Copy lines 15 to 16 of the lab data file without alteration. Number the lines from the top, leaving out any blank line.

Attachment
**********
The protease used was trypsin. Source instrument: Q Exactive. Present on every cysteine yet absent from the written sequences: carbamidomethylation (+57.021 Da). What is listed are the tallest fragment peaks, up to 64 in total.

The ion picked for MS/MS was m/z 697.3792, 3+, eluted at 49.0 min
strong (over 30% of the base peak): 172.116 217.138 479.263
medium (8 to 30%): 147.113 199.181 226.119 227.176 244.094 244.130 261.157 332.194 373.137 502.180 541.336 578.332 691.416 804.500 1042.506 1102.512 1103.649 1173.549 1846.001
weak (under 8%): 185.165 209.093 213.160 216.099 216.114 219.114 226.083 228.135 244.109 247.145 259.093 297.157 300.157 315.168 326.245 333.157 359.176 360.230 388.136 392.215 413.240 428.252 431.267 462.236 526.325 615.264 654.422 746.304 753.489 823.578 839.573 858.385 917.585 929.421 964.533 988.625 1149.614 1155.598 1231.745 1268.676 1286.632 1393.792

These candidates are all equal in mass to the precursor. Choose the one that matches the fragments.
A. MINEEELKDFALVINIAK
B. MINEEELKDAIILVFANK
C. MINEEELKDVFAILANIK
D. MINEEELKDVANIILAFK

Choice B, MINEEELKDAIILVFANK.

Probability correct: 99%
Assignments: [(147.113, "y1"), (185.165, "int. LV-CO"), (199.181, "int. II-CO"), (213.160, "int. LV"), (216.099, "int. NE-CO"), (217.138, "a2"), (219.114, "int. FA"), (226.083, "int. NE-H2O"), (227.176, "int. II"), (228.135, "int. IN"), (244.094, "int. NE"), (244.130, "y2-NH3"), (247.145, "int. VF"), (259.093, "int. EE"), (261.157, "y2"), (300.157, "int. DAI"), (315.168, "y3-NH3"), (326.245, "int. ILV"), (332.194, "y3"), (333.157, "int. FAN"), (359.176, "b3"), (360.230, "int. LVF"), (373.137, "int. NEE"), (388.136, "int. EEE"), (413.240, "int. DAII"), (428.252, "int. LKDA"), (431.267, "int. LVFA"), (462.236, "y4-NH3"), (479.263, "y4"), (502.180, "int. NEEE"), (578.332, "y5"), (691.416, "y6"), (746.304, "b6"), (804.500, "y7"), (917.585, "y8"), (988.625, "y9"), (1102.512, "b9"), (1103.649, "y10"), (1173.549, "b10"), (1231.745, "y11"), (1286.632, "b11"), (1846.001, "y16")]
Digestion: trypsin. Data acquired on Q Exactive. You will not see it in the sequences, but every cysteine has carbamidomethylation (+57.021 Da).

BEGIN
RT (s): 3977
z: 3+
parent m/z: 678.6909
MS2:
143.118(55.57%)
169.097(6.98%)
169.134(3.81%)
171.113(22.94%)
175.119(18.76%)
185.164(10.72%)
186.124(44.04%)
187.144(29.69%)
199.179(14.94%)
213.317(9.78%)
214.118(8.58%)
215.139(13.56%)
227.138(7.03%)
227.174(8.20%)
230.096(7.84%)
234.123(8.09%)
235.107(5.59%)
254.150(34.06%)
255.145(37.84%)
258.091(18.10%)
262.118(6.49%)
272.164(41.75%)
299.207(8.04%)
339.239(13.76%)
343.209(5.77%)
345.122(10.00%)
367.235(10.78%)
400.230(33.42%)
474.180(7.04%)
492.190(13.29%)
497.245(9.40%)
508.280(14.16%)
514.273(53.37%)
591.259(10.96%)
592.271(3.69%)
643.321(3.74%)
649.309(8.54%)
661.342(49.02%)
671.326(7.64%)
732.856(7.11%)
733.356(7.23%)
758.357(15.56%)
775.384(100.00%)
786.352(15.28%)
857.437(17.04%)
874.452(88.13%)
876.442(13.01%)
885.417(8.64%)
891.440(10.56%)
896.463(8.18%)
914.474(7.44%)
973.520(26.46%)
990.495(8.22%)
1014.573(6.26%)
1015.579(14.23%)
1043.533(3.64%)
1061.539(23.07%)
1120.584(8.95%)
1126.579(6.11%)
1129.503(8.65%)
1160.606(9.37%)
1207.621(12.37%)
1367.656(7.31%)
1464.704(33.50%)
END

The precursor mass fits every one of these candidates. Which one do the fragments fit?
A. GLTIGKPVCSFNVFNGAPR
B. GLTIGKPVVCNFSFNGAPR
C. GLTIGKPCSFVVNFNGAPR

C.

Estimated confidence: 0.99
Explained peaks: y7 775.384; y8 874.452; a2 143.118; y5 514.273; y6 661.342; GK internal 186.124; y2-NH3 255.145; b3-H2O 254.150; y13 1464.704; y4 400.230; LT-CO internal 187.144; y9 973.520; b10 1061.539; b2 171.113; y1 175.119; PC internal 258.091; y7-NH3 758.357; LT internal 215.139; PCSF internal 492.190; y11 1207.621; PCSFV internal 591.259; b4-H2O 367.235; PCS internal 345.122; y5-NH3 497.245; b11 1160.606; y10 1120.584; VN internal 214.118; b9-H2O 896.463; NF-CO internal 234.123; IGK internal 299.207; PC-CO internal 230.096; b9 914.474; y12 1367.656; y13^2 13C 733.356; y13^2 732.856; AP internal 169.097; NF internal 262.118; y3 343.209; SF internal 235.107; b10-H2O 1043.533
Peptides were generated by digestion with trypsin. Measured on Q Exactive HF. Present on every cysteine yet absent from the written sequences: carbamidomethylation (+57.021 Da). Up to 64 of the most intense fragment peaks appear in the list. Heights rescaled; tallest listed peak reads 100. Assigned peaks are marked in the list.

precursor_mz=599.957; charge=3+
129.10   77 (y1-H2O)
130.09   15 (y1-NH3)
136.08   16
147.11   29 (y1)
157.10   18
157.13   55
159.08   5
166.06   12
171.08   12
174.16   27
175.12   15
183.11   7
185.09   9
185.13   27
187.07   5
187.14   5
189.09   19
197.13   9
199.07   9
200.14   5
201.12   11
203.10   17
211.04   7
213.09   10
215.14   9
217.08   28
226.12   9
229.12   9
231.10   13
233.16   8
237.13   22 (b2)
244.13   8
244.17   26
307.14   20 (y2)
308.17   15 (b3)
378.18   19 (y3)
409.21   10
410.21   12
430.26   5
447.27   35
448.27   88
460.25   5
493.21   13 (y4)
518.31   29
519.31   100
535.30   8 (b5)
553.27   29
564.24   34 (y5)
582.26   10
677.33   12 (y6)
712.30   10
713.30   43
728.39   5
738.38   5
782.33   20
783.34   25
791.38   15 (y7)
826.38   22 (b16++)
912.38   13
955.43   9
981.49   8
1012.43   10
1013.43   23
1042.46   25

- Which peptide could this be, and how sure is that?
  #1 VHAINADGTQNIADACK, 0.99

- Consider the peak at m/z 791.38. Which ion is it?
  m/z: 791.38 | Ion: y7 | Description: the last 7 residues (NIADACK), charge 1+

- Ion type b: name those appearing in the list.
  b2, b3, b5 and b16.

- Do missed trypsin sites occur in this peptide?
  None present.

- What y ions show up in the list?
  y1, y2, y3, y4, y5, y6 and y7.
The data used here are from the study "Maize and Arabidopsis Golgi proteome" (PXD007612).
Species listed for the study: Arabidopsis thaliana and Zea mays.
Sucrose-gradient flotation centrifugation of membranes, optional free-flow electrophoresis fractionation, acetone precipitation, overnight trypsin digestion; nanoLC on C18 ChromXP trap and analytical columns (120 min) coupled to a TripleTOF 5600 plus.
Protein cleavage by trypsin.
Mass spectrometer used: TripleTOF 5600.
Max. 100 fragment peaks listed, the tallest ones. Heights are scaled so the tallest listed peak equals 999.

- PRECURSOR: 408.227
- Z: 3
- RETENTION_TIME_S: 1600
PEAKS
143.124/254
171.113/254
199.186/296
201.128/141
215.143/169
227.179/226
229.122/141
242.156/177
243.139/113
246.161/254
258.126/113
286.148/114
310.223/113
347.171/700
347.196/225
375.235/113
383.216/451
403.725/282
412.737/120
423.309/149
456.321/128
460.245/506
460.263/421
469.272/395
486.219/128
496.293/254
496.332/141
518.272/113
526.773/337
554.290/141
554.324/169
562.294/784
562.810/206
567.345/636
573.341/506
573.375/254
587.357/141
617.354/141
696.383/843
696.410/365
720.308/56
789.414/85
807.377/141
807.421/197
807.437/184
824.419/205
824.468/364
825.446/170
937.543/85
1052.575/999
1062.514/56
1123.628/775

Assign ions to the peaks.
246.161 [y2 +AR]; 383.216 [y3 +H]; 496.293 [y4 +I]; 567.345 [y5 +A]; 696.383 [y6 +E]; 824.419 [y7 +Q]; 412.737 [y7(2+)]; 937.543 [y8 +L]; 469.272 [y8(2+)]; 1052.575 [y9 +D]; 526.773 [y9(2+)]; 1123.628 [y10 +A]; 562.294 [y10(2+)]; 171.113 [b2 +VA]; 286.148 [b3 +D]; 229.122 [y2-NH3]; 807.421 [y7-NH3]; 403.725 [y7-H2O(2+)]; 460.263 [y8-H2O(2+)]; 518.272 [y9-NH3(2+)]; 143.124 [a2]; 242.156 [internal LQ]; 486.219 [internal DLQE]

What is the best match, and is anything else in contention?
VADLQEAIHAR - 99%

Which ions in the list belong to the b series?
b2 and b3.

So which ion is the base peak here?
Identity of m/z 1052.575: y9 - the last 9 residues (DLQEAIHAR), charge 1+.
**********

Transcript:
BEGIN
RT (s): 3977